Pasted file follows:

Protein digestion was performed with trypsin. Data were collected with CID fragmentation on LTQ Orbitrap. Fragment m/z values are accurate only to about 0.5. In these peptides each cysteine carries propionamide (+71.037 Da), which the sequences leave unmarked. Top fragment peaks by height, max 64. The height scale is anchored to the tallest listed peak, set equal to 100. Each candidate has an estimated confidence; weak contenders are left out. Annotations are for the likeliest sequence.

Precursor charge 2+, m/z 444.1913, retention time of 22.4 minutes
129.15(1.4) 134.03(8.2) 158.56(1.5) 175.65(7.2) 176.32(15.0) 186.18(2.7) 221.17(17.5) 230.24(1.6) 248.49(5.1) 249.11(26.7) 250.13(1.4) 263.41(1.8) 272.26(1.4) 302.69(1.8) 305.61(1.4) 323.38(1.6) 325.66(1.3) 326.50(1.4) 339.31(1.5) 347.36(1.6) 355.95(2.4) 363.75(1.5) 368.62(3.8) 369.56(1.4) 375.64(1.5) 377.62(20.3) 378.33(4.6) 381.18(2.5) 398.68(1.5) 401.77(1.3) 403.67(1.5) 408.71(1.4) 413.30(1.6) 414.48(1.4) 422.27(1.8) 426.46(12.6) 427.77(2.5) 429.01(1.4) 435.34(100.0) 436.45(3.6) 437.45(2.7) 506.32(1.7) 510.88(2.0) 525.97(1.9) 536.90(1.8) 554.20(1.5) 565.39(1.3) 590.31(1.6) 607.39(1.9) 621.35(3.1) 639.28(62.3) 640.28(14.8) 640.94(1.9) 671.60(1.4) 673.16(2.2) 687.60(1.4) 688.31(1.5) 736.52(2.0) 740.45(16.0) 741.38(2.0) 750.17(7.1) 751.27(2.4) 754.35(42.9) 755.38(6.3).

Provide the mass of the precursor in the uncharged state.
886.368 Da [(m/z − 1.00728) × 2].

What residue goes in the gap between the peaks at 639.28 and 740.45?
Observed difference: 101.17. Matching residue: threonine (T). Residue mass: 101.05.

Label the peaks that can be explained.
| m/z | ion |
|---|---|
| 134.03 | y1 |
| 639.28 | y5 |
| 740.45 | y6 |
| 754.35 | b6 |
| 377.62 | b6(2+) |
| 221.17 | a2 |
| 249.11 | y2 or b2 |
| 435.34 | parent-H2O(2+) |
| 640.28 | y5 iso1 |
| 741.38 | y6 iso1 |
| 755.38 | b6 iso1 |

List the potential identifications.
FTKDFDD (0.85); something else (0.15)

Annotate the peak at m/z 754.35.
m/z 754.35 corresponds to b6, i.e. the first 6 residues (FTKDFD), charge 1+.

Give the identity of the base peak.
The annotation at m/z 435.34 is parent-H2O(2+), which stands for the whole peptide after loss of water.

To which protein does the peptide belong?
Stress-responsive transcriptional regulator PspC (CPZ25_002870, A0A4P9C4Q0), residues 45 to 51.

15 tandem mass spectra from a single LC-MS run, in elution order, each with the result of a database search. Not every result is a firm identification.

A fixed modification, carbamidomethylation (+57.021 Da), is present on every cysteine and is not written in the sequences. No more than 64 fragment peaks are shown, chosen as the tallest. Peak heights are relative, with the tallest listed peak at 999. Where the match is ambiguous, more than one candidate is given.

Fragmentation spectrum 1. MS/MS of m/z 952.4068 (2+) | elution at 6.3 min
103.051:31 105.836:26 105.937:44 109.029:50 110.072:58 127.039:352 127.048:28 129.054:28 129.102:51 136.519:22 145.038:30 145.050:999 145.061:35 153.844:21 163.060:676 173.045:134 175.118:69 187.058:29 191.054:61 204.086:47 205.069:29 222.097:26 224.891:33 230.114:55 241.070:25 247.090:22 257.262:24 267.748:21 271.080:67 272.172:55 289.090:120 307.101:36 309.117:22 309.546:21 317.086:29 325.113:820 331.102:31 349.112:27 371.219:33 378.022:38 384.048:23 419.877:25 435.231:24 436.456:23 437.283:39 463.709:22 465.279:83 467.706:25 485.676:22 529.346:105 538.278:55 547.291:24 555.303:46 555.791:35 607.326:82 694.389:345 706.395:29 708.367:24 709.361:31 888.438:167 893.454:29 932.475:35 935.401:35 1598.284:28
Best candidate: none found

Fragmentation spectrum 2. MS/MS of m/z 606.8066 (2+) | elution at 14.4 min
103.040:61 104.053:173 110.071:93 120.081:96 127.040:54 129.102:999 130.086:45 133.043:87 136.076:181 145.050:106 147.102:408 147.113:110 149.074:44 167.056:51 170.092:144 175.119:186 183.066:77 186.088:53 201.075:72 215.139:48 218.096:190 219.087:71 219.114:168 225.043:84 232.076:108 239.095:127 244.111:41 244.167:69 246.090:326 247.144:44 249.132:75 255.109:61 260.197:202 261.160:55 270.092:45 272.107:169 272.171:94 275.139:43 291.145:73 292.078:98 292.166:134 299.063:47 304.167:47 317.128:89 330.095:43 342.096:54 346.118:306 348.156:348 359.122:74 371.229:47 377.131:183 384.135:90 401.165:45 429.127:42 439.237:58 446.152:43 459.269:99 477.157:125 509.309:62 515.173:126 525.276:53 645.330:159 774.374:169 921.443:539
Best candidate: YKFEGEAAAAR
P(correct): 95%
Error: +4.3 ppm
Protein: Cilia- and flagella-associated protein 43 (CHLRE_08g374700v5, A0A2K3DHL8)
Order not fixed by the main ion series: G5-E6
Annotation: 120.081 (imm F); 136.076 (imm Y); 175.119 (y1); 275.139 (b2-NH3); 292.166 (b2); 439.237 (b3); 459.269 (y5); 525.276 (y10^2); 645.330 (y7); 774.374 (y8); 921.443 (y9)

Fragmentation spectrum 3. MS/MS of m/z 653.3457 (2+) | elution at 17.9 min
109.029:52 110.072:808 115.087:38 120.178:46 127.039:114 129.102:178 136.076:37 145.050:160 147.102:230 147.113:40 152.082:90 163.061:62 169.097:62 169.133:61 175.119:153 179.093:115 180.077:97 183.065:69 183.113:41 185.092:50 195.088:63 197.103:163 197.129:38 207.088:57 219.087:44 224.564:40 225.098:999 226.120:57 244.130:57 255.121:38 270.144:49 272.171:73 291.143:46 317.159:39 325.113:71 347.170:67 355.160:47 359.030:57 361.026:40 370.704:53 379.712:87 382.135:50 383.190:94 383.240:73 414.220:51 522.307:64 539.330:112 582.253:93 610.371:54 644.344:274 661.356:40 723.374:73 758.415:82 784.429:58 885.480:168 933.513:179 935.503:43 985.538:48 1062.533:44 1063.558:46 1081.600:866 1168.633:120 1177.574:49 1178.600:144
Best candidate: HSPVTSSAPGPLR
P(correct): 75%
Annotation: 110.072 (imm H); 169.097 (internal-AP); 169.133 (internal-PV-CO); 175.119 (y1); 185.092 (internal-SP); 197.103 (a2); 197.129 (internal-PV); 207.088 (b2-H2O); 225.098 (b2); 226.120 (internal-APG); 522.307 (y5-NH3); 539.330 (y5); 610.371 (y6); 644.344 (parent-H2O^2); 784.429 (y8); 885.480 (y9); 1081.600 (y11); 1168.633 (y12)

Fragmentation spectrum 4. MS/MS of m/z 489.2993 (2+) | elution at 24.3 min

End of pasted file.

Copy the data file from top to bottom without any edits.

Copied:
Protein digestion was performed with trypsin. Data were collected with CID fragmentation on LTQ Orbitrap. Fragment m/z values are accurate only to about 0.5. In these peptides each cysteine carries propionamide (+71.037 Da), which the sequences leave unmarked. Top fragment peaks by height, max 64. The height scale is anchored to the tallest listed peak, set equal to 100. Each candidate has an estimated confidence; weak contenders are left out. Annotations are for the likeliest sequence.

Precursor charge 2+, m/z 444.1913, retention time of 22.4 minutes
129.15(1.4) 134.03(8.2) 158.56(1.5) 175.65(7.2) 176.32(15.0) 186.18(2.7) 221.17(17.5) 230.24(1.6) 248.49(5.1) 249.11(26.7) 250.13(1.4) 263.41(1.8) 272.26(1.4) 302.69(1.8) 305.61(1.4) 323.38(1.6) 325.66(1.3) 326.50(1.4) 339.31(1.5) 347.36(1.6) 355.95(2.4) 363.75(1.5) 368.62(3.8) 369.56(1.4) 375.64(1.5) 377.62(20.3) 378.33(4.6) 381.18(2.5) 398.68(1.5) 401.77(1.3) 403.67(1.5) 408.71(1.4) 413.30(1.6) 414.48(1.4) 422.27(1.8) 426.46(12.6) 427.77(2.5) 429.01(1.4) 435.34(100.0) 436.45(3.6) 437.45(2.7) 506.32(1.7) 510.88(2.0) 525.97(1.9) 536.90(1.8) 554.20(1.5) 565.39(1.3) 590.31(1.6) 607.39(1.9) 621.35(3.1) 639.28(62.3) 640.28(14.8) 640.94(1.9) 671.60(1.4) 673.16(2.2) 687.60(1.4) 688.31(1.5) 736.52(2.0) 740.45(16.0) 741.38(2.0) 750.17(7.1) 751.27(2.4) 754.35(42.9) 755.38(6.3).

Provide the mass of the precursor in the uncharged state.
886.368 Da [(m/z − 1.00728) × 2].

What residue goes in the gap between the peaks at 639.28 and 740.45?
Observed difference: 101.17. Matching residue: threonine (T). Residue mass: 101.05.

Label the peaks that can be explained.
| m/z | ion |
|---|---|
| 134.03 | y1 |
| 639.28 | y5 |
| 740.45 | y6 |
| 754.35 | b6 |
| 377.62 | b6(2+) |
| 221.17 | a2 |
| 249.11 | y2 or b2 |
| 435.34 | parent-H2O(2+) |
| 640.28 | y5 iso1 |
| 741.38 | y6 iso1 |
| 755.38 | b6 iso1 |

List the potential identifications.
FTKDFDD (0.85); something else (0.15)

Annotate the peak at m/z 754.35.
m/z 754.35 corresponds to b6, i.e. the first 6 residues (FTKDFD), charge 1+.

Give the identity of the base peak.
The annotation at m/z 435.34 is parent-H2O(2+), which stands for the whole peptide after loss of water.

To which protein does the peptide belong?
Stress-responsive transcriptional regulator PspC (CPZ25_002870, A0A4P9C4Q0), residues 45 to 51.

15 tandem mass spectra from a single LC-MS run, in elution order, each with the result of a database search. Not every result is a firm identification.

A fixed modification, carbamidomethylation (+57.021 Da), is present on every cysteine and is not written in the sequences. No more than 64 fragment peaks are shown, chosen as the tallest. Peak heights are relative, with the tallest listed peak at 999. Where the match is ambiguous, more than one candidate is given.

Fragmentation spectrum 1. MS/MS of m/z 952.4068 (2+) | elution at 6.3 min
103.051:31 105.836:26 105.937:44 109.029:50 110.072:58 127.039:352 127.048:28 129.054:28 129.102:51 136.519:22 145.038:30 145.050:999 145.061:35 153.844:21 163.060:676 173.045:134 175.118:69 187.058:29 191.054:61 204.086:47 205.069:29 222.097:26 224.891:33 230.114:55 241.070:25 247.090:22 257.262:24 267.748:21 271.080:67 272.172:55 289.090:120 307.101:36 309.117:22 309.546:21 317.086:29 325.113:820 331.102:31 349.112:27 371.219:33 378.022:38 384.048:23 419.877:25 435.231:24 436.456:23 437.283:39 463.709:22 465.279:83 467.706:25 485.676:22 529.346:105 538.278:55 547.291:24 555.303:46 555.791:35 607.326:82 694.389:345 706.395:29 708.367:24 709.361:31 888.438:167 893.454:29 932.475:35 935.401:35 1598.284:28
Best candidate: none found

Fragmentation spectrum 2. MS/MS of m/z 606.8066 (2+) | elution at 14.4 min
103.040:61 104.053:173 110.071:93 120.081:96 127.040:54 129.102:999 130.086:45 133.043:87 136.076:181 145.050:106 147.102:408 147.113:110 149.074:44 167.056:51 170.092:144 175.119:186 183.066:77 186.088:53 201.075:72 215.139:48 218.096:190 219.087:71 219.114:168 225.043:84 232.076:108 239.095:127 244.111:41 244.167:69 246.090:326 247.144:44 249.132:75 255.109:61 260.197:202 261.160:55 270.092:45 272.107:169 272.171:94 275.139:43 291.145:73 292.078:98 292.166:134 299.063:47 304.167:47 317.128:89 330.095:43 342.096:54 346.118:306 348.156:348 359.122:74 371.229:47 377.131:183 384.135:90 401.165:45 429.127:42 439.237:58 446.152:43 459.269:99 477.157:125 509.309:62 515.173:126 525.276:53 645.330:159 774.374:169 921.443:539
Best candidate: YKFEGEAAAAR
P(correct): 95%
Error: +4.3 ppm
Protein: Cilia- and flagella-associated protein 43 (CHLRE_08g374700v5, A0A2K3DHL8)
Order not fixed by the main ion series: G5-E6
Annotation: 120.081 (imm F); 136.076 (imm Y); 175.119 (y1); 275.139 (b2-NH3); 292.166 (b2); 439.237 (b3); 459.269 (y5); 525.276 (y10^2); 645.330 (y7); 774.374 (y8); 921.443 (y9)

Fragmentation spectrum 3. MS/MS of m/z 653.3457 (2+) | elution at 17.9 min
109.029:52 110.072:808 115.087:38 120.178:46 127.039:114 129.102:178 136.076:37 145.050:160 147.102:230 147.113:40 152.082:90 163.061:62 169.097:62 169.133:61 175.119:153 179.093:115 180.077:97 183.065:69 183.113:41 185.092:50 195.088:63 197.103:163 197.129:38 207.088:57 219.087:44 224.564:40 225.098:999 226.120:57 244.130:57 255.121:38 270.144:49 272.171:73 291.143:46 317.159:39 325.113:71 347.170:67 355.160:47 359.030:57 361.026:40 370.704:53 379.712:87 382.135:50 383.190:94 383.240:73 414.220:51 522.307:64 539.330:112 582.253:93 610.371:54 644.344:274 661.356:40 723.374:73 758.415:82 784.429:58 885.480:168 933.513:179 935.503:43 985.538:48 1062.533:44 1063.558:46 1081.600:866 1168.633:120 1177.574:49 1178.600:144
Best candidate: HSPVTSSAPGPLR
P(correct): 75%
Annotation: 110.072 (imm H); 169.097 (internal-AP); 169.133 (internal-PV-CO); 175.119 (y1); 185.092 (internal-SP); 197.103 (a2); 197.129 (internal-PV); 207.088 (b2-H2O); 225.098 (b2); 226.120 (internal-APG); 522.307 (y5-NH3); 539.330 (y5); 610.371 (y6); 644.344 (parent-H2O^2); 784.429 (y8); 885.480 (y9); 1081.600 (y11); 1168.633 (y12)

Fragmentation spectrum 4. MS/MS of m/z 489.2993 (2+) | elution at 24.3 min